Malaysia, India sign investment deals worth $36 billion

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Malaysia Prime Minister Najib Razak (left) and his wife Rosmah Mansor meet Indian Prime Minister Narendra Modi

Malaysian and Indian business leaders signed one of the biggest investment deal package in Malaysian history during an official visit of Malaysia’s Prime Minister Najib Razak to the country, amounting to $36 billion, more than the $33 billion worth of deals signed by Malaysia in China just four months ago.

The bulk of the projects – worth a total of $32 billion – will be implemented in Malaysia, the rest in India following the signing of no less than 31 memorandums of understanding, for Najib “a sign of confidence” in both countries’ economies.

Another reason for promoting the big deals is that Najib has been courting Indian-origin population in his country as he heads into elections next year. He acknowledged that Malaysia was home to the largest Indian population outside India.

“Over 7 per cent of our population is of Indian origin. Indian Malaysians play a key role in building Malaysia,” he said. 

Among the projects is the development of an integrated maritime city on Carey Island south of Port Klang at an investment of close to $23 billion, accompanied by a port project worth $9.4 billion. Other projects in Malaysia involve halal food production, highway construction, solar power plants, palm oil development and creation of higher learning facilities.

In India, Malaysian firms will be investing in a Bangalore Smart City Project and in infrastructure.

“I’m glad that Indian investors continue to have confidence in Malaysia, as shown by their decision to expand and diversify their existing operations in our country,” Najib said.

He added with the Trans Pacific Partnership Agreement now defunct, the proposed Regional Comprehensive Economic Partner­ship (RCEP), which would also include China, Japan, South Korea, Australia and New Zealand, had become crucial.

“I hope the RCEP can be realised by the end of the year or, the latest, by early 2018,” he said.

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Reading Time: 1 minute

Malaysia Prime Minister Najib Razak (left) and his wife Rosmah Mansor meet Indian Prime Minister Narendra Modi

Malaysian and Indian business leaders signed one of the biggest investment deal package in Malaysian history during an official visit of Malaysia’s Prime Minister Najib Razak to the country, amounting to $36 billion, more than the $33 billion worth of deals signed by Malaysia in China just four months ago.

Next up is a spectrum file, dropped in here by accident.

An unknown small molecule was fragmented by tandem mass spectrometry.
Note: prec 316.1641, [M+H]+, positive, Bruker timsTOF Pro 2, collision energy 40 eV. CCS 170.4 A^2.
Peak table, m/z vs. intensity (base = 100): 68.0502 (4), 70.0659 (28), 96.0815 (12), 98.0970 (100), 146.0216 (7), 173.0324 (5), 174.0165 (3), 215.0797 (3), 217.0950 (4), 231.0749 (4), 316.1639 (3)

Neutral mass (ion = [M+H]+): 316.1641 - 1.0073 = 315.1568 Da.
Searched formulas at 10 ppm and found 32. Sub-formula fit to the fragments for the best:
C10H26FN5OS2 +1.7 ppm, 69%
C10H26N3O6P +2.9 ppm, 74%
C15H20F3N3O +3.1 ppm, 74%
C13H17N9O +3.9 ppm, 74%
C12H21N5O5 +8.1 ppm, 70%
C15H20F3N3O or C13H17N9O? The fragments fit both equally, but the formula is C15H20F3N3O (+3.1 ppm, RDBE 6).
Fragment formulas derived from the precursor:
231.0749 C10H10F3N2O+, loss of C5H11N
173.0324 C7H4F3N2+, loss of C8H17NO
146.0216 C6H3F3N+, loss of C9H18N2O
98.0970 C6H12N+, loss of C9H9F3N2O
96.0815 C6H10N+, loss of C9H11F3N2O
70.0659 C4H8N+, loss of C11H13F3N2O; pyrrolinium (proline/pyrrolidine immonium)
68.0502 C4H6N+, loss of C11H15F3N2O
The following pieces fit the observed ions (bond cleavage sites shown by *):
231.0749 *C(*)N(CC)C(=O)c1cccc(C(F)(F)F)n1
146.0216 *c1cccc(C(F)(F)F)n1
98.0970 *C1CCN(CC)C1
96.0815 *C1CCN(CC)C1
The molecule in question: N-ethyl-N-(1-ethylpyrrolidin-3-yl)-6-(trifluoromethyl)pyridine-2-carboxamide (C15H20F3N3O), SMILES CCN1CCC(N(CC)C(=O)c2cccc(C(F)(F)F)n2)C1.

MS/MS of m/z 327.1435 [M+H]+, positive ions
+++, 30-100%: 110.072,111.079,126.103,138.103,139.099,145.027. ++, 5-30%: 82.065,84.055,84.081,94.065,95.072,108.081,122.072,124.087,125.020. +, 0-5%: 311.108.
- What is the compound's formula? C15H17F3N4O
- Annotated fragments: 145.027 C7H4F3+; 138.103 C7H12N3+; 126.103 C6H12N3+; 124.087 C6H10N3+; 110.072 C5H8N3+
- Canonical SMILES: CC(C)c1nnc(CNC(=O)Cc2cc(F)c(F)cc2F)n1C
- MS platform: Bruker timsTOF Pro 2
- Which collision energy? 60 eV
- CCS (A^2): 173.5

Reading Time: 1 minute

Malaysia Prime Minister Najib Razak (left) and his wife Rosmah Mansor meet Indian Prime Minister Narendra Modi

Malaysian and Indian business leaders signed one of the biggest investment deal package in Malaysian history during an official visit of Malaysia’s Prime Minister Najib Razak to the country, amounting to $36 billion, more than the $33 billion worth of deals signed by Malaysia in China just four months ago.

The bulk of the projects – worth a total of $32 billion – will be implemented in Malaysia, the rest in India following the signing of no less than 31 memorandums of understanding, for Najib “a sign of confidence” in both countries’ economies.

Another reason for promoting the big deals is that Najib has been courting Indian-origin population in his country as he heads into elections next year. He acknowledged that Malaysia was home to the largest Indian population outside India.

“Over 7 per cent of our population is of Indian origin. Indian Malaysians play a key role in building Malaysia,” he said. 

Among the projects is the development of an integrated maritime city on Carey Island south of Port Klang at an investment of close to $23 billion, accompanied by a port project worth $9.4 billion. Other projects in Malaysia involve halal food production, highway construction, solar power plants, palm oil development and creation of higher learning facilities.

In India, Malaysian firms will be investing in a Bangalore Smart City Project and in infrastructure.

“I’m glad that Indian investors continue to have confidence in Malaysia, as shown by their decision to expand and diversify their existing operations in our country,” Najib said.

He added with the Trans Pacific Partnership Agreement now defunct, the proposed Regional Comprehensive Economic Partner­ship (RCEP), which would also include China, Japan, South Korea, Australia and New Zealand, had become crucial.

“I hope the RCEP can be realised by the end of the year or, the latest, by early 2018,” he said.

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